The Scriptological Review
by ________Posted on May 11th, 2012 at 2:59 pm
Below is the opening of Tania James‘s new story “The Scriptological Review” in the latest issue of A Public Space. Not many stories center around editors of small magazines, maybe none do so this endearingly. (Just typing the beginning out now, here, I see how much the story rewards rereading.) James’s story collection Aerogrammes, in which this story is included, will be released from Knopf next week; the title story appeared in a 2007 issue of One Story.
This is not a guide to good handwriting. You’ll find no dos and don’ts, no dotted lines here. If that’s what you are looking for, try Cursive First, a workbook force-fed to me at the age of eight, when the nuns tried to mold my hand around the rubber pencil grip of conformity.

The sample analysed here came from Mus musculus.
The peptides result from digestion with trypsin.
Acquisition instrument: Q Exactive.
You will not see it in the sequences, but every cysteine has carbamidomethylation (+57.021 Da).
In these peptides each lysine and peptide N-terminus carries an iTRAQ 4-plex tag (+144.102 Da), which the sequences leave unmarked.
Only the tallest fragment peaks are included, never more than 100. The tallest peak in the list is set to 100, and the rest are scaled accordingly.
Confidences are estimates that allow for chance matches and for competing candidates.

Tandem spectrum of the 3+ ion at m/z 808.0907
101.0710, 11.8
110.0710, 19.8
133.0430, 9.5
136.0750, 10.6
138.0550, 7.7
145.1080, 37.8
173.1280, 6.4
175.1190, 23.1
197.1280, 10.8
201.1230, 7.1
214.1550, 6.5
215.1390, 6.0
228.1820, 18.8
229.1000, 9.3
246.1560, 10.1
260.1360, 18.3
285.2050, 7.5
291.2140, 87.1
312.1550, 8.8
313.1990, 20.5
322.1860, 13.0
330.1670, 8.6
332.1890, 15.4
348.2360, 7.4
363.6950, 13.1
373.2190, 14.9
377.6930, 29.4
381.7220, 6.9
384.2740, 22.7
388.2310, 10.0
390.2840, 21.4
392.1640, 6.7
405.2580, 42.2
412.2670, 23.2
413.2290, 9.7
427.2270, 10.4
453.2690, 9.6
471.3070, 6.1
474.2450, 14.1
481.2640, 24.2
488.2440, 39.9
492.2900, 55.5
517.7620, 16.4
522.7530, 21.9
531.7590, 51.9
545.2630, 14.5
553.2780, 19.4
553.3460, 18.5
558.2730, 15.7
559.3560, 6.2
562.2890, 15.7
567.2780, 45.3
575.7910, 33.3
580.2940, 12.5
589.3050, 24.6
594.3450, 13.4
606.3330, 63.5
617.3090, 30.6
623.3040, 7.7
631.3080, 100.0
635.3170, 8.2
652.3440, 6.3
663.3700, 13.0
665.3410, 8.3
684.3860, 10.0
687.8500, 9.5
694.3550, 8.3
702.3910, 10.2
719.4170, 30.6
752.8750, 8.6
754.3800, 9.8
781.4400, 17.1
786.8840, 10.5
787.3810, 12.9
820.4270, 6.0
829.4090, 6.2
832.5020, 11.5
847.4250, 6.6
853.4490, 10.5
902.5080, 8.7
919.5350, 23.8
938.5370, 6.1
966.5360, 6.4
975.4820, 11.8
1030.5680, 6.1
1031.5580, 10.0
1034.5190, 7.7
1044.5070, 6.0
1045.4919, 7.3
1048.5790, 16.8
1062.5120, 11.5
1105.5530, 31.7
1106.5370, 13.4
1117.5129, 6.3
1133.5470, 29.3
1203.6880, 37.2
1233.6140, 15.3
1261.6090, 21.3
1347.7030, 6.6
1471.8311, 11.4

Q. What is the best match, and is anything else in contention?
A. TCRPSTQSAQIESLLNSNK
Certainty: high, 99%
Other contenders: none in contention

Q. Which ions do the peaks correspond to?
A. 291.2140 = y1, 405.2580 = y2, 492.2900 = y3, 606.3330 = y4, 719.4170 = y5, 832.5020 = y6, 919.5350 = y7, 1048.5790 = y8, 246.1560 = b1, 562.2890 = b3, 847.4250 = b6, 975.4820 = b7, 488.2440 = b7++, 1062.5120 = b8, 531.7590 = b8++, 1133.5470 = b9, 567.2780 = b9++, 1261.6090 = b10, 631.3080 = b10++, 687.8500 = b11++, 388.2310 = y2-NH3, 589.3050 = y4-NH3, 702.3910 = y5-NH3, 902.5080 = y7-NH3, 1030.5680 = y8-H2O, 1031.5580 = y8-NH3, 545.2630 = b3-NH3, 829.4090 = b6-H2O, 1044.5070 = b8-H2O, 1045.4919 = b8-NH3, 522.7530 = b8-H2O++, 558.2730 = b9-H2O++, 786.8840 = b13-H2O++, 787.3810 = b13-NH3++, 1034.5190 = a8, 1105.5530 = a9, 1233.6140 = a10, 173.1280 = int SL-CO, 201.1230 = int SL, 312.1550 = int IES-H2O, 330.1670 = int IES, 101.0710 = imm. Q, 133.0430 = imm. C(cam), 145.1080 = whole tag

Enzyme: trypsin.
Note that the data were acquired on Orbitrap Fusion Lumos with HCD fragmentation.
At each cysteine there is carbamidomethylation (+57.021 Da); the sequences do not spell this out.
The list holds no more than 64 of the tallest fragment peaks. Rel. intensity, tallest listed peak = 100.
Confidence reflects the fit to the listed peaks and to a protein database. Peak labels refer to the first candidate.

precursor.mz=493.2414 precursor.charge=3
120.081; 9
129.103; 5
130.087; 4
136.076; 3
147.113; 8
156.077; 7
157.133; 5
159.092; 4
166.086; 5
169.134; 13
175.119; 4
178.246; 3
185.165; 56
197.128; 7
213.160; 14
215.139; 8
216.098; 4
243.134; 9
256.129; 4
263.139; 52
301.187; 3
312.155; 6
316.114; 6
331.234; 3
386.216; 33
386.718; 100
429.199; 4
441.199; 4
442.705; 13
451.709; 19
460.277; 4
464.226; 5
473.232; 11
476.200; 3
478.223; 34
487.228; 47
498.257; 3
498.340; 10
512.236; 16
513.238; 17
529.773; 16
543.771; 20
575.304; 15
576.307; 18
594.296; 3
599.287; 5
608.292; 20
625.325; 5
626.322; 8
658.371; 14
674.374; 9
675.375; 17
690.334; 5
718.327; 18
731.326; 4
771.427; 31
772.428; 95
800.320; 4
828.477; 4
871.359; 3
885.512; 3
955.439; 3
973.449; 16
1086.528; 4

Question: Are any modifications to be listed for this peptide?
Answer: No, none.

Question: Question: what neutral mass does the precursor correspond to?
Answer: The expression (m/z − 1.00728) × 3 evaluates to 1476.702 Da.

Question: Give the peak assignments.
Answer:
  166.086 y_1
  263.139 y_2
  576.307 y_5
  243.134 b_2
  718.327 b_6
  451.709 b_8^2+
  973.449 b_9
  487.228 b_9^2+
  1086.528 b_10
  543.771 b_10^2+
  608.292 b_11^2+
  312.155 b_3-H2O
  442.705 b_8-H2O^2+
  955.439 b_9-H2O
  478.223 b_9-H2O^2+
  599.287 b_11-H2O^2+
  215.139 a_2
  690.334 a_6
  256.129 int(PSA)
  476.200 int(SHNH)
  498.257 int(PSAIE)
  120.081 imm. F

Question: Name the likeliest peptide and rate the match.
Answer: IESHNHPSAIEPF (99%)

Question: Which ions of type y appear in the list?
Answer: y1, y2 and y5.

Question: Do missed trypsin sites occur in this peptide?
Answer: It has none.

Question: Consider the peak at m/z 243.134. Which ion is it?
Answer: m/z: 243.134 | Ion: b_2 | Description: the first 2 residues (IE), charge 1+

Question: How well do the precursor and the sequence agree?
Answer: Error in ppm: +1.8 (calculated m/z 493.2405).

What you’re reading is the final copy of the Scriptological Review, a journal dedicated to the social analysis of handwriting. Our inaugural issue appeared two years ago, with a cover story titled “Slanty Signatures and Secret Turmoil: The Correlation Between High Cursive Slant and Low Self-Esteem.” In this, we analyzed a letter from John Wilkes Booth, whose cursive was brambled with signals that the lay reader would likely ignore, such as intraletter gaps and distended a’s and o’s.
If you’re still reading, then it’s likely that you are a subscriber and a scriptophile, but for the remaining fraction who have happened upon this issue on a bus seat or in a dentist’s office (or propping open a window, as I found my mother’s copy of volume IV), let me introduce myself…